One concern in the village is the housing developments that are taking place.

“The new South Lincolnshire plan says we would have at least 500 new houses built but they haven’t taken into consideration the ones that have already been built,” said Ian.

“The overall infrastructure of the village is a concern. We only have two doctors, there isn’t a dentist and the primary school is full to capacity.

“One of the positives is that we have an industrial area which was purchased with Euro money off Wash Road on the A16 and more than fifty per cent of the industrial park off now has firm offers/sales or is under construction. The remaining fifty per cent is also in the early stages of negotiations with other firms keen to take on a plot.”

The village has enjoyed a number of big events this year and all have been well supported by the community.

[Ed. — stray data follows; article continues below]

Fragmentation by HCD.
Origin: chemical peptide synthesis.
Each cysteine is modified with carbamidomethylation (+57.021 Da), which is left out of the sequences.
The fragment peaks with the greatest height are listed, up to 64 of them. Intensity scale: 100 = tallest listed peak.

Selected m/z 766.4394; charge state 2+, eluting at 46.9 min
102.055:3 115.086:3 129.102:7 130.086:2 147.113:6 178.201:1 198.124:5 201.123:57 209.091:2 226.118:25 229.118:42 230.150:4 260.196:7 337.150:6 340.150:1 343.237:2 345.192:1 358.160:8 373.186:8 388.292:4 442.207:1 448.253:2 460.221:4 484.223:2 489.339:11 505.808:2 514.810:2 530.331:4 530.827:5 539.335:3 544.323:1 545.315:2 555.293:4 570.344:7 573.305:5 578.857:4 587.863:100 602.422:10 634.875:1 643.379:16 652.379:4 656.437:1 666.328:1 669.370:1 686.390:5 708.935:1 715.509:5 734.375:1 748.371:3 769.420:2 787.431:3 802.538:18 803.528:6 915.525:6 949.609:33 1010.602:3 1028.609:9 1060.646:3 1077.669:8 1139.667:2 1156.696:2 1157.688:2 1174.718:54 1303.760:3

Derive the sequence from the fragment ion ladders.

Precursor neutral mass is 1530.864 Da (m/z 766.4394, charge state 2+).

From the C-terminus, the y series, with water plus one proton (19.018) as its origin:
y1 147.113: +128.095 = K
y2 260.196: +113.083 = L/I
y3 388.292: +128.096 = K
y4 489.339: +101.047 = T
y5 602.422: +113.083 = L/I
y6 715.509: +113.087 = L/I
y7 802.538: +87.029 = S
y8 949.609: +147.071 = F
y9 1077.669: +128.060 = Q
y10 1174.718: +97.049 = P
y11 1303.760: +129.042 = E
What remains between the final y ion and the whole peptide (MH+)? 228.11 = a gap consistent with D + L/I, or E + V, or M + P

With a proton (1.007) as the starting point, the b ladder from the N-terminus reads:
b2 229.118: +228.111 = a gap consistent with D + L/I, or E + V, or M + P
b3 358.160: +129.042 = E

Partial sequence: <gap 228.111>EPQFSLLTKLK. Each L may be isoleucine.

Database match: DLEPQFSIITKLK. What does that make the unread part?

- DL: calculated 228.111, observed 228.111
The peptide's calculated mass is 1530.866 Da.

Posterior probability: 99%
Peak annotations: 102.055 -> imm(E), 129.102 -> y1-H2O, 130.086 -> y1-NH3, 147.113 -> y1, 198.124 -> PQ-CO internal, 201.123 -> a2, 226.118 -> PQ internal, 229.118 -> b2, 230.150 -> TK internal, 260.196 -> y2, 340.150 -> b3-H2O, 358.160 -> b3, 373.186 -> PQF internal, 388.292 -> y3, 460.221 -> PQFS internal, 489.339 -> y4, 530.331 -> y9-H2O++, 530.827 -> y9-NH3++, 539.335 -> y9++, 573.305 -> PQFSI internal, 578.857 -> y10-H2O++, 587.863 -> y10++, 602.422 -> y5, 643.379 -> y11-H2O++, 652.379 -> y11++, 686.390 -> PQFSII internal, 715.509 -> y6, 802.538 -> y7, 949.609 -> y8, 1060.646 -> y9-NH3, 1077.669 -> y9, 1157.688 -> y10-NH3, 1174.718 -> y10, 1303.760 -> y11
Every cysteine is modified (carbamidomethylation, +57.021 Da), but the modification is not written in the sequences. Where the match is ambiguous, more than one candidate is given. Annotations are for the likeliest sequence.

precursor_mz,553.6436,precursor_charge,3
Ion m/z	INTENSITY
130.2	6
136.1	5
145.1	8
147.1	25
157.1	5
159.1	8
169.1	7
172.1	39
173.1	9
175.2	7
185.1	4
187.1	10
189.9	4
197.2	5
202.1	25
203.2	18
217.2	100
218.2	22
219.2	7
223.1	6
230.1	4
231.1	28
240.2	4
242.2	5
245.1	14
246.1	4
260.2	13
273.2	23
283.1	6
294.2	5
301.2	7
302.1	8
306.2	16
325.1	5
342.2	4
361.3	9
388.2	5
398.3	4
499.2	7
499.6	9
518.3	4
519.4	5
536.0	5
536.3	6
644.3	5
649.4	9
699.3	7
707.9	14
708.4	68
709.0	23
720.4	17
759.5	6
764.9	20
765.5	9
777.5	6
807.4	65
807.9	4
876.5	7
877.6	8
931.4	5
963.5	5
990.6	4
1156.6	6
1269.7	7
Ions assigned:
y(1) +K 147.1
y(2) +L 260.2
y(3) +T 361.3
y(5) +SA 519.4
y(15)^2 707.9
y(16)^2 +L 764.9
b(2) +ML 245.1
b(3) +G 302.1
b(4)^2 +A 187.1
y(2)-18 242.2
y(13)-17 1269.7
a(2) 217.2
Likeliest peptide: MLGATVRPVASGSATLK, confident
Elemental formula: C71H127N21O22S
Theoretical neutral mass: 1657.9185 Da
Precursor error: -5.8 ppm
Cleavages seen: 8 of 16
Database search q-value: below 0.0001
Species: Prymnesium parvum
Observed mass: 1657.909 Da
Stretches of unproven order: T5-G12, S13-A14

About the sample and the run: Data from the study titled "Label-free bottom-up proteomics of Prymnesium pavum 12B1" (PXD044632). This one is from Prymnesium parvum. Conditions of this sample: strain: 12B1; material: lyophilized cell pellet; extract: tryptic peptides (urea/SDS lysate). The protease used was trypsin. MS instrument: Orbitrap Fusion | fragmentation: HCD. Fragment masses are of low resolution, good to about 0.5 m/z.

“There was a very large Queen’s Birthday event which was incredibly well supported,” said Ian.

“The Royal British Legion held a sunset-to-dawn commemoration at the war memorial which was a very good event. I have never seen so many people turn out. They lined the streets from the town hall to the church and the church had to put more seats out.

“The lighting of the village Christmas lights organised by the parish council is also a big event and very traditional.”

The village has also acquired new land for the extension of the cemetery which will last fifty to seventy years.

Kirton even has its own brass band which attracts players from all around. Kirton Brass Band meets every Thursday night at the Methodist Church in London Road. It was founded in 1870 and has remained in existence throughout, with the band enjoying notable contest successes in the past but, for some time it has concentrated on concert performances in the Lincolnshire area.